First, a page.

This study conducted in Iran was a double-blind, randomized, placebo-controlled trial.1  There were 60 women participants selected from Shey-kholrayis Polyclinic in Tabriz, Iran. Inclusion criteria included being diagnosed with RA on the basis of the American College of Rheumatology criteria for more than one year; having inactive or moderate RA. The participants were not receiving nonsteroidal anti-inflammatory drugs or cytokine inhibitors. The BMI range was <40 with ages between 20-80 years. The exclusions included being pregnant or lactating; being under hormone therapy or receiving oral contraceptives; having diabetes mellitus, thyroid disorders, kidney or hepatic diseases or Cushing syndrome; having inflammatory bowel disease or other inflammatory disorders; having digestive tract disorders or lactose intolerance;  taking antioxidant, vitamin, or fiber supplements <3 weeks before the interventions; using antibiotics 1 month before the intervention; being on a weight-reduction diet; smoking or being exposed to cigarette smoke; and using other probiotic products. The patients were randomly selected to either the probiotic group or the placebo group on the bases of menopausal status and BMI. After fasting for 12 hours, the patients gave an 8 mL blood sample. Tender and swollen joints were counted at the beginning of the trial.  The 60 participants were split into two  randomly allocated  groups, 30 in the treatment group and 30 in the placebo group.  Each group was given a capsule to be taken once daily on an empty stomach.  The participants were contacted daily to be reminded to take the capsule and to record any side effects. A questionnaire and food record were also kept. At the conclusion of 8 weeks, another 8 mL of blood was processed.  Out of the 60 women who began the trial, 46 completed the study. The macronutrient and micronutrient intakes of the patients in both intervention groups remained constant through the study period. Tender and swollen joint counts decreased significantly in the probiotic group to the end of the study course (P= 0.02 and P= 0.03). No statistically significant changes were observed for the tender and swollen joint count in the placebo group (P= 1.00 and P= 0.317).  There was a statistically significant difference between the two intervention groups, for the measured inflammatory cytokines at the end of the study that was in favor of the probiotic group (P < 0.05).1 The results of the present study showed that 8 weeks of L. casei 01 supplementation reduced disease activity and proinflammatory cytokines while at the same time increasing the regulatory cytokine in patients with RA.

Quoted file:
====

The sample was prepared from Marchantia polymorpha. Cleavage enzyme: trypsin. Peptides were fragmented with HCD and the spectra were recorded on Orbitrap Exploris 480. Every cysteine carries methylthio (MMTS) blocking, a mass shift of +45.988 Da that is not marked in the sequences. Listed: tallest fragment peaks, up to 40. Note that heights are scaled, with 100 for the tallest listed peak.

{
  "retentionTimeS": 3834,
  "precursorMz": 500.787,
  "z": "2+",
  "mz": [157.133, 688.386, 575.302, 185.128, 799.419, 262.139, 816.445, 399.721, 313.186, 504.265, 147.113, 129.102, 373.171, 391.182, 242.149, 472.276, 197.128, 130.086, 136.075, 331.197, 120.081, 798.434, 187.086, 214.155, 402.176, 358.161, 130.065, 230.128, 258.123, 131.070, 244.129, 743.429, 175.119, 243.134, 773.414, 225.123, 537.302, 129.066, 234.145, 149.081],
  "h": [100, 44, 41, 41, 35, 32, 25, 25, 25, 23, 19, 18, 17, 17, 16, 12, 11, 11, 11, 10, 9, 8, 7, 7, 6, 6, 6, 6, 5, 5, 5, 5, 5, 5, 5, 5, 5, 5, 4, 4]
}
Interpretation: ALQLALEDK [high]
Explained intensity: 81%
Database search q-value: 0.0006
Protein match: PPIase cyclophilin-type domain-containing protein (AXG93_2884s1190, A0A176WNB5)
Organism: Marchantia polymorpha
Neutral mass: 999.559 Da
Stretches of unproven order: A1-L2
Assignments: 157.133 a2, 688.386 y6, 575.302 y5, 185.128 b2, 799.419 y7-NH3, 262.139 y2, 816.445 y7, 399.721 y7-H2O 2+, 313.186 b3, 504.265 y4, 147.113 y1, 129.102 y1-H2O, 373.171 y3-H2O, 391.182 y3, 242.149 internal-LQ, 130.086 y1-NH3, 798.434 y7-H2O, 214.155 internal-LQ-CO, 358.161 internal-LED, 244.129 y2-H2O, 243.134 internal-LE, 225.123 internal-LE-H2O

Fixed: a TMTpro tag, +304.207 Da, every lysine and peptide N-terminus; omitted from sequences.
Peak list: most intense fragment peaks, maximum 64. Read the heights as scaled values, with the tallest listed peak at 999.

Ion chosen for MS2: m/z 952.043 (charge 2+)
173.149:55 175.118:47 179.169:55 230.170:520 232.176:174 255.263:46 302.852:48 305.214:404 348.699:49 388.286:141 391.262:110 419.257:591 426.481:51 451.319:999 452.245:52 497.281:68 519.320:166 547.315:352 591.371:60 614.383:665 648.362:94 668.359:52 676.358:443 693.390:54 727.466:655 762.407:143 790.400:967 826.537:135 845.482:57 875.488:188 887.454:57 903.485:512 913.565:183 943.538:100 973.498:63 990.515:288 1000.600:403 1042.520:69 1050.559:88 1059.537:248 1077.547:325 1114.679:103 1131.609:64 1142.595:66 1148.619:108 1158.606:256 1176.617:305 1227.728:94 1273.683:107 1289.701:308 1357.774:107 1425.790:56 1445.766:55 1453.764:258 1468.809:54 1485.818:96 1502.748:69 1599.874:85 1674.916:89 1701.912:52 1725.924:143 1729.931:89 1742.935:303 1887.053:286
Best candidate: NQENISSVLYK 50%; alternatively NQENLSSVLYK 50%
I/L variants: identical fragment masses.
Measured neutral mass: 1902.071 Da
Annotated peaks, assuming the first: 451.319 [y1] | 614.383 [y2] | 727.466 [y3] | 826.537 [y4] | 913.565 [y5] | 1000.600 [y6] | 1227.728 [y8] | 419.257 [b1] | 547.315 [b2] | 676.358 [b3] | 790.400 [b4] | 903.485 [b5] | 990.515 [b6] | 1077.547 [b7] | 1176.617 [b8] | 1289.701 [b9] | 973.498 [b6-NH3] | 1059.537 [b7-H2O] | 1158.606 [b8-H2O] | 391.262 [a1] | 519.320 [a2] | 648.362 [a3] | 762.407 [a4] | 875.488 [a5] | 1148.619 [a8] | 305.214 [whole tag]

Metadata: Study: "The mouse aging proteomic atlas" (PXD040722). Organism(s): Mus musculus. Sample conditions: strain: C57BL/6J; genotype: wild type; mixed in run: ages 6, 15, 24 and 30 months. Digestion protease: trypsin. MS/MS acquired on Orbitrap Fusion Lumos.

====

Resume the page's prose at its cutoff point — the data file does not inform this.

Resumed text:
This study was done very carefully, excluding all of those participants who may bias the results. However, the sample size was relatively small. Other limitations were present because of the lack of funding. The short duration of the project was one drawback. The results could be better interpreted if the measurements were performed at least once more.1 One strength of the study was keeping it a double blind study. The capsules and the containers for the probiotic supplements and the placebo capsules were identical; the patients, the rheumatologist, the person who filled in the questionnaires for the patients, and the laboratory staff were blinded to the treatment of each group. Although the result were in favor of this particular probiotic supplementation, there must be more studies conducted to confirm a positive association for all RA patients.